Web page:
Friday, October 15, 2010

Thoughts on Immigration by Larry Stopper

When our ancestors arrived on these shores, they often came with little more than the shirts on their backs. While many were escaping prejudice and persecution, the vast majority were economic migrants. They were searching for something better than the generally miserable conditions they were coming from.

Economic migration has been with us since the dawn of mankind. The earliest tribes of hunter gatherers were economic migrants and many was the time they crossed into another tribes territory in search of food, only to be met with great hostility. The American colonists who settled in Texas at the beginning of the 19th century were economic migrants. They didn’t go to Texas for the weather, but in search of cheap land. It’s amazing so few people remember that the American southwest was stolen from Mexico largely to offer greater land access to U.S. economic migrants. What do we think all those folks were doing during the 19th century when they traveled west in great wagon trains?

scene from the Texas territory
The undocumented immigrants at the center of our current debate are generally just what those Texans were: economic migrants in search of a better life. Though attention has mostly been directed at the Hispanic population, I have personally worked on job sites in New York City where everybody else spoke Polish and maybe one or two were in this country legally. One of my business partners swam the Rio Grande 20c years ago with $100.00 dollars in his pocket and a dream. Now he’s a citizen and a partner in a thriving business.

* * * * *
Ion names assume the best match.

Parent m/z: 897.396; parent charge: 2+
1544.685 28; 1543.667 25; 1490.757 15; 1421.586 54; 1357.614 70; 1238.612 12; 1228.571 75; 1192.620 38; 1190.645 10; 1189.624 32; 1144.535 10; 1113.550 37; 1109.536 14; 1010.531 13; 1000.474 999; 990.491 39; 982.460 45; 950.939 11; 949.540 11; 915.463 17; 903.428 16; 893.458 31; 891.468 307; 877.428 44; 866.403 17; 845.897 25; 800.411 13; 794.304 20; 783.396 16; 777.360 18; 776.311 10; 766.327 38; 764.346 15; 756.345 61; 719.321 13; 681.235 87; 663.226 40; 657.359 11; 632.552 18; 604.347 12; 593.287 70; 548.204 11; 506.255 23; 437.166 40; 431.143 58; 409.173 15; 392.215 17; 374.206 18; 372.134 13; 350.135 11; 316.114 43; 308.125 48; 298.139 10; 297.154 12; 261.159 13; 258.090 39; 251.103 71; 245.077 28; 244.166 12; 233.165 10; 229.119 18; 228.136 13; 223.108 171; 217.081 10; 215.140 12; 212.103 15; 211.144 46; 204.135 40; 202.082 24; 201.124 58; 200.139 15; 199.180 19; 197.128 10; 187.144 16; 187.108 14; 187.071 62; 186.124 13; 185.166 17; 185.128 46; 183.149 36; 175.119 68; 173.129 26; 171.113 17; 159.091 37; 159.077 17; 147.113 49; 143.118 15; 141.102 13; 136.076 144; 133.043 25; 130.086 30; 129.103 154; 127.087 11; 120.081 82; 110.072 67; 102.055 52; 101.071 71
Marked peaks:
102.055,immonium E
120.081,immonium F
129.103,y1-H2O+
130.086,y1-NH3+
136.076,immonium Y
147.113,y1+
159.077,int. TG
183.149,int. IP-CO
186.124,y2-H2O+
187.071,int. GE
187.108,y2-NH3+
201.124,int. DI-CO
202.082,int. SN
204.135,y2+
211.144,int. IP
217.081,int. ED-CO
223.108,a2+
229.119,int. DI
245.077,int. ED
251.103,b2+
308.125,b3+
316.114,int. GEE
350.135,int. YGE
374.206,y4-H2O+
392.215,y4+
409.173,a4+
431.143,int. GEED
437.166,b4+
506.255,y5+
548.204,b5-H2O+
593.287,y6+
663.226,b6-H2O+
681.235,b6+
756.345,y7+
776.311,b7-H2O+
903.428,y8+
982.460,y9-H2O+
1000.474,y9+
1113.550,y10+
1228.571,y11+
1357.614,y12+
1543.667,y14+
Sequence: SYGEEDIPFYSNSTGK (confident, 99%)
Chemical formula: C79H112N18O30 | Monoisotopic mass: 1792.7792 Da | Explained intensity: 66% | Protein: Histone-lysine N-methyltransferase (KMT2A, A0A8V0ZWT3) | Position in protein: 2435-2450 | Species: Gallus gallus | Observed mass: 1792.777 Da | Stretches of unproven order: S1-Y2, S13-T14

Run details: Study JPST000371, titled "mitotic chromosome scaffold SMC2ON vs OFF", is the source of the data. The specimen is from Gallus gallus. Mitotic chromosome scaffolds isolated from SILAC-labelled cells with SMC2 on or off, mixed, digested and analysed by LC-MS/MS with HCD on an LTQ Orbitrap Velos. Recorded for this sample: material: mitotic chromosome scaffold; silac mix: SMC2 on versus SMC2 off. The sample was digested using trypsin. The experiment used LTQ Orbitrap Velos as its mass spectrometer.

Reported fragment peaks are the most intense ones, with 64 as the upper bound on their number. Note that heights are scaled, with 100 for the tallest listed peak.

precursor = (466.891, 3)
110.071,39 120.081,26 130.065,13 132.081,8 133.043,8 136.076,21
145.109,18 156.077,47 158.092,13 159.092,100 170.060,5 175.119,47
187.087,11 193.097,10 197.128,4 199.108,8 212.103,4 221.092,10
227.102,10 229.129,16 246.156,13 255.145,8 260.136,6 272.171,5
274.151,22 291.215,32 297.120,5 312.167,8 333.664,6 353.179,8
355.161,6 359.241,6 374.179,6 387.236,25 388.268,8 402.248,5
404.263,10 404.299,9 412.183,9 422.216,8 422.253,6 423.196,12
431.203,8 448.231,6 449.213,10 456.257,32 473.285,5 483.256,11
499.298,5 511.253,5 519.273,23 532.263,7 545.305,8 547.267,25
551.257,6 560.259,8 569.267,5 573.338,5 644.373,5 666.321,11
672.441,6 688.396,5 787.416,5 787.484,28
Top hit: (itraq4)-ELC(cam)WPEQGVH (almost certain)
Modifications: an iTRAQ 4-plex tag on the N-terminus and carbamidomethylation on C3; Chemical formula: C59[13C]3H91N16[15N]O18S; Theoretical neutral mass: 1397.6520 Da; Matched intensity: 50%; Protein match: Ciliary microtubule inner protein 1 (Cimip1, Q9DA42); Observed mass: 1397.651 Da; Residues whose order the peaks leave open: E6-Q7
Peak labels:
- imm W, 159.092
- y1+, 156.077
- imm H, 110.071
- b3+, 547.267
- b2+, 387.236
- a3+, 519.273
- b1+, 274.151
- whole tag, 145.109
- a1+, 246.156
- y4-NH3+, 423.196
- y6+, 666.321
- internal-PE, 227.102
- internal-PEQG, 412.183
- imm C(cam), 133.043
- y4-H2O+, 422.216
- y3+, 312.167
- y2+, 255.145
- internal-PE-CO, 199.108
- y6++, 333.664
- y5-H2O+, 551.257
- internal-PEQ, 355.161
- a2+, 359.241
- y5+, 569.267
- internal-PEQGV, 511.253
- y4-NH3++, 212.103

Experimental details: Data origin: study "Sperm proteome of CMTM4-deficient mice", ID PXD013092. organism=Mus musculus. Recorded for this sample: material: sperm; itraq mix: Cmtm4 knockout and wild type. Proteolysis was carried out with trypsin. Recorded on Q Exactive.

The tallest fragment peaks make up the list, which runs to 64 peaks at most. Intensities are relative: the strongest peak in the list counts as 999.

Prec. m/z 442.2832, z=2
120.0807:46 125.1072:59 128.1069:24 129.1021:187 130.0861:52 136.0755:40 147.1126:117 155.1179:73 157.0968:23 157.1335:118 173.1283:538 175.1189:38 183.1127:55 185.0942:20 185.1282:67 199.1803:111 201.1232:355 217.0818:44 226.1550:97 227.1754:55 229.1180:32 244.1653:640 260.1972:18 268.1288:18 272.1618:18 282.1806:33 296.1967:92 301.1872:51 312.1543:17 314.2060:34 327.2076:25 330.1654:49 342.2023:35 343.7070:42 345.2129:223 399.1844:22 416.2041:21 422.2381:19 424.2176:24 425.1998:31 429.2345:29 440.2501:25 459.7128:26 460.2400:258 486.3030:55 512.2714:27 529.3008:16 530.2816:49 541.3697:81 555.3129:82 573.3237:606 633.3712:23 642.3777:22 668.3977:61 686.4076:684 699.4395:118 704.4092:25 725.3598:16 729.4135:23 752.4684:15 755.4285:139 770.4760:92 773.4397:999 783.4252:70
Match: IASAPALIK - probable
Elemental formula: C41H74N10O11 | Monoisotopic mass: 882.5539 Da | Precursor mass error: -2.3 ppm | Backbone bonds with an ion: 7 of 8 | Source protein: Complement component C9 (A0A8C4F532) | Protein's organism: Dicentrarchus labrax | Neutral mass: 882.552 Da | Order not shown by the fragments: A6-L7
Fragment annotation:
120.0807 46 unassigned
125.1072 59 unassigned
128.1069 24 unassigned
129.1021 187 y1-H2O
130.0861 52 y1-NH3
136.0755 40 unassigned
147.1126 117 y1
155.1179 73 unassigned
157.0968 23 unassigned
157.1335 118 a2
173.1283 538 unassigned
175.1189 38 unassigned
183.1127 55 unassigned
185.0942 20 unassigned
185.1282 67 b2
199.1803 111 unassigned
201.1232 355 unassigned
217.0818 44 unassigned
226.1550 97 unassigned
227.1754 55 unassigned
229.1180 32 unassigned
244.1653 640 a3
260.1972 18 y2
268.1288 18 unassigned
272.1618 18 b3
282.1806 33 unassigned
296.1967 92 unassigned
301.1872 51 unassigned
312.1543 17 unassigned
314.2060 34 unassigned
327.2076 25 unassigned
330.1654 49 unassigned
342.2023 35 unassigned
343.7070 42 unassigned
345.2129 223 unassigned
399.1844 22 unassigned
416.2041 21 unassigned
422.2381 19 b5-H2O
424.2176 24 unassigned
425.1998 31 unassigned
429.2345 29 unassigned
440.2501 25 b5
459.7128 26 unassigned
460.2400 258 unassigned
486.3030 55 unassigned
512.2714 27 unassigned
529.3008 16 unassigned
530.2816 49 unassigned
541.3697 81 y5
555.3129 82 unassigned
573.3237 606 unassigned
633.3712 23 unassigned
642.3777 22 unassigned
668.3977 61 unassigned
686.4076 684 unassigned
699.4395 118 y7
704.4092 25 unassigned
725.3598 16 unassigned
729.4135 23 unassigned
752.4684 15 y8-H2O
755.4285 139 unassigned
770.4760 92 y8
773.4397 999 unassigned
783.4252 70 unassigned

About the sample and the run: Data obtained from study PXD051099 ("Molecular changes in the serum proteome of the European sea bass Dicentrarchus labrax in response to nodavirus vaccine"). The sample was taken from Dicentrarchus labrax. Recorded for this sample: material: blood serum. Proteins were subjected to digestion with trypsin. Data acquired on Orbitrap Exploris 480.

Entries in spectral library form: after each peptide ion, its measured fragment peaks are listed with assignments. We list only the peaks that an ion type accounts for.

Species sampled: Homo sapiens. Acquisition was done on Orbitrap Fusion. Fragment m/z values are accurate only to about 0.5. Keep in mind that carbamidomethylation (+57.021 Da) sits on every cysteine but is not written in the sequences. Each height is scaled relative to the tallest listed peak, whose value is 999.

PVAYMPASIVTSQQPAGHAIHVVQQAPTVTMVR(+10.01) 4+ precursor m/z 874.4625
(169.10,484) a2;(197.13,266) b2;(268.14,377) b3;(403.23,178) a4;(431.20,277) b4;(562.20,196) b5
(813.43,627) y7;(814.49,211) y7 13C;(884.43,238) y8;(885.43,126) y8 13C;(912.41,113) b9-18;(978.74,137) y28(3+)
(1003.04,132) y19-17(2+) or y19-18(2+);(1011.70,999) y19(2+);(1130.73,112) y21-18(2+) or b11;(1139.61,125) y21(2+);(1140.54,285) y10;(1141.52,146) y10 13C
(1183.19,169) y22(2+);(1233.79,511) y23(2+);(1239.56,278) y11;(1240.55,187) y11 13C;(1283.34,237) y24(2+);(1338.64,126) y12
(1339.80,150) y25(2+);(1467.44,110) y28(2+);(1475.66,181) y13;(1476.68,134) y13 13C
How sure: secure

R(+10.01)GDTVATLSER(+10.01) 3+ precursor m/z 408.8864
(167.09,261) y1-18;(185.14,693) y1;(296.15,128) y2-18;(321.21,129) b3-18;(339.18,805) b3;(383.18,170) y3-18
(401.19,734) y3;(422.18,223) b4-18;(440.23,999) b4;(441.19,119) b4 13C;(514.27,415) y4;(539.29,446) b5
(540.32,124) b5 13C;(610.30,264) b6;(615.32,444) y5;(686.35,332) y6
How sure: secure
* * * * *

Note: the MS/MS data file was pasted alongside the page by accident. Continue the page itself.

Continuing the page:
The United States has been a beacon to the worlds poor at least since the Irish started coming over during the great potato famine of the 1840’s. We have been the world’s economic engine for the past hundred years precisely because we were so liberal in letting folks into our country. Yet prejudice and xenophobia have always accompanied the influx of foreign born people into the U.S. It strikes me as painfully ironic that our Attorney General, Ken Cuccinelli, is leading the attack on undocumented immigrants in Virginia. How long has it been since Mr. Cuccinelli’s family came here in search of a better life.

Now, right here in Virginia, based on Attorney General Cuccinelli’s legal opinion, all of us will be required to carry papers proving we are in the U. S. legally. This opinion, in my opinion, is directed squarely at the Hispanic community. “Where are your papers” is a line from a bad World War Two movie, not something a Virginia state trooper should be asking anyone when they make a traffic stop.

Finding a solution to the immigration question is a difficult task that will require compromise on all sides. We can’t round up twelve million people, and who knows what the effect on our economy and country would be if all those hard working folks just up and left. We have to dig deep and find compromises we can live with. Blaming our current troubles on the latest group of people to reach our shores looking for a better life is a losing proposition and destined to hurt us without solving the question.

      -- Larry Stopper lives in Afton. He is a third-generation American and a proud, first-generation Virginian
* calls to Mr. Cuccinelli's political office and the office of the Attorney General asking for this information were not returned.

1 comment:

  1. Thank you, Mr. Stopper, for today's post. I am a resident alien and even though I hold that legal status, the current attitude towards immigrants makes me rather concerned. It soothes some of my fears to hear a level head speak out.